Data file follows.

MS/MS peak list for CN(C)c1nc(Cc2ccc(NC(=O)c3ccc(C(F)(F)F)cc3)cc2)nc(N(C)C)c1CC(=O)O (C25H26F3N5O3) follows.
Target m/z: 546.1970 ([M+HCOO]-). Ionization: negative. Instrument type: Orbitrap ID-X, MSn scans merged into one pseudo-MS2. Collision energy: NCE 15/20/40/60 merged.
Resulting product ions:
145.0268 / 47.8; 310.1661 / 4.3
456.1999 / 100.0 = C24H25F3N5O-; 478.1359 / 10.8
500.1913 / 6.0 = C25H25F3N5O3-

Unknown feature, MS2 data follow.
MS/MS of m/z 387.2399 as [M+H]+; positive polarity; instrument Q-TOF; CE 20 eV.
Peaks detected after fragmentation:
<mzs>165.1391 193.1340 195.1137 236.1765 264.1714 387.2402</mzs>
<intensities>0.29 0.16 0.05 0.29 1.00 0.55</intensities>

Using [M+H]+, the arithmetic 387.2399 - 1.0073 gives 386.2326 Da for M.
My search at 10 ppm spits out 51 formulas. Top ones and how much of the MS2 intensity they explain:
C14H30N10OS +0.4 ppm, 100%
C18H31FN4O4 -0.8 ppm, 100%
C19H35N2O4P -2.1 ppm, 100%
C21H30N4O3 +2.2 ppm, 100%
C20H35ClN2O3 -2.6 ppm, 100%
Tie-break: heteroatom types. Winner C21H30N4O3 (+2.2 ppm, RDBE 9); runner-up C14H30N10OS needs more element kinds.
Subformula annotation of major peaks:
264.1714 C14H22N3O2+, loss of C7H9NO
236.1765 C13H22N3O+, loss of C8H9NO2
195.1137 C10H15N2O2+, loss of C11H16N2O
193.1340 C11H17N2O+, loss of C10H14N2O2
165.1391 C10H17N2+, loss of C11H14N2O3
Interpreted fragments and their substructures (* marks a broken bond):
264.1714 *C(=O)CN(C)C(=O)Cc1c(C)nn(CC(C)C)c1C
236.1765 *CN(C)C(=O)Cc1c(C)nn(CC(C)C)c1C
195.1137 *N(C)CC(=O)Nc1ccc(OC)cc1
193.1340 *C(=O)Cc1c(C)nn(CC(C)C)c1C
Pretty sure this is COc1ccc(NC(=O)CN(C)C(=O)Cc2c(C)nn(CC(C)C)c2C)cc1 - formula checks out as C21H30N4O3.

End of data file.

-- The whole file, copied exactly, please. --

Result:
MS/MS peak list for CN(C)c1nc(Cc2ccc(NC(=O)c3ccc(C(F)(F)F)cc3)cc2)nc(N(C)C)c1CC(=O)O (C25H26F3N5O3) follows.
Target m/z: 546.1970 ([M+HCOO]-). Ionization: negative. Instrument type: Orbitrap ID-X, MSn scans merged into one pseudo-MS2. Collision energy: NCE 15/20/40/60 merged.
Resulting product ions:
145.0268 / 47.8; 310.1661 / 4.3
456.1999 / 100.0 = C24H25F3N5O-; 478.1359 / 10.8
500.1913 / 6.0 = C25H25F3N5O3-

Unknown feature, MS2 data follow.
MS/MS of m/z 387.2399 as [M+H]+; positive polarity; instrument Q-TOF; CE 20 eV.
Peaks detected after fragmentation:
<mzs>165.1391 193.1340 195.1137 236.1765 264.1714 387.2402</mzs>
<intensities>0.29 0.16 0.05 0.29 1.00 0.55</intensities>

Using [M+H]+, the arithmetic 387.2399 - 1.0073 gives 386.2326 Da for M.
My search at 10 ppm spits out 51 formulas. Top ones and how much of the MS2 intensity they explain:
C14H30N10OS +0.4 ppm, 100%
C18H31FN4O4 -0.8 ppm, 100%
C19H35N2O4P -2.1 ppm, 100%
C21H30N4O3 +2.2 ppm, 100%
C20H35ClN2O3 -2.6 ppm, 100%
Tie-break: heteroatom types. Winner C21H30N4O3 (+2.2 ppm, RDBE 9); runner-up C14H30N10OS needs more element kinds.
Subformula annotation of major peaks:
264.1714 C14H22N3O2+, loss of C7H9NO
236.1765 C13H22N3O+, loss of C8H9NO2
195.1137 C10H15N2O2+, loss of C11H16N2O
193.1340 C11H17N2O+, loss of C10H14N2O2
165.1391 C10H17N2+, loss of C11H14N2O3
Interpreted fragments and their substructures (* marks a broken bond):
264.1714 *C(=O)CN(C)C(=O)Cc1c(C)nn(CC(C)C)c1C
236.1765 *CN(C)C(=O)Cc1c(C)nn(CC(C)C)c1C
195.1137 *N(C)CC(=O)Nc1ccc(OC)cc1
193.1340 *C(=O)Cc1c(C)nn(CC(C)C)c1C
Pretty sure this is COc1ccc(NC(=O)CN(C)C(=O)Cc2c(C)nn(CC(C)C)c2C)cc1 - formula checks out as C21H30N4O3.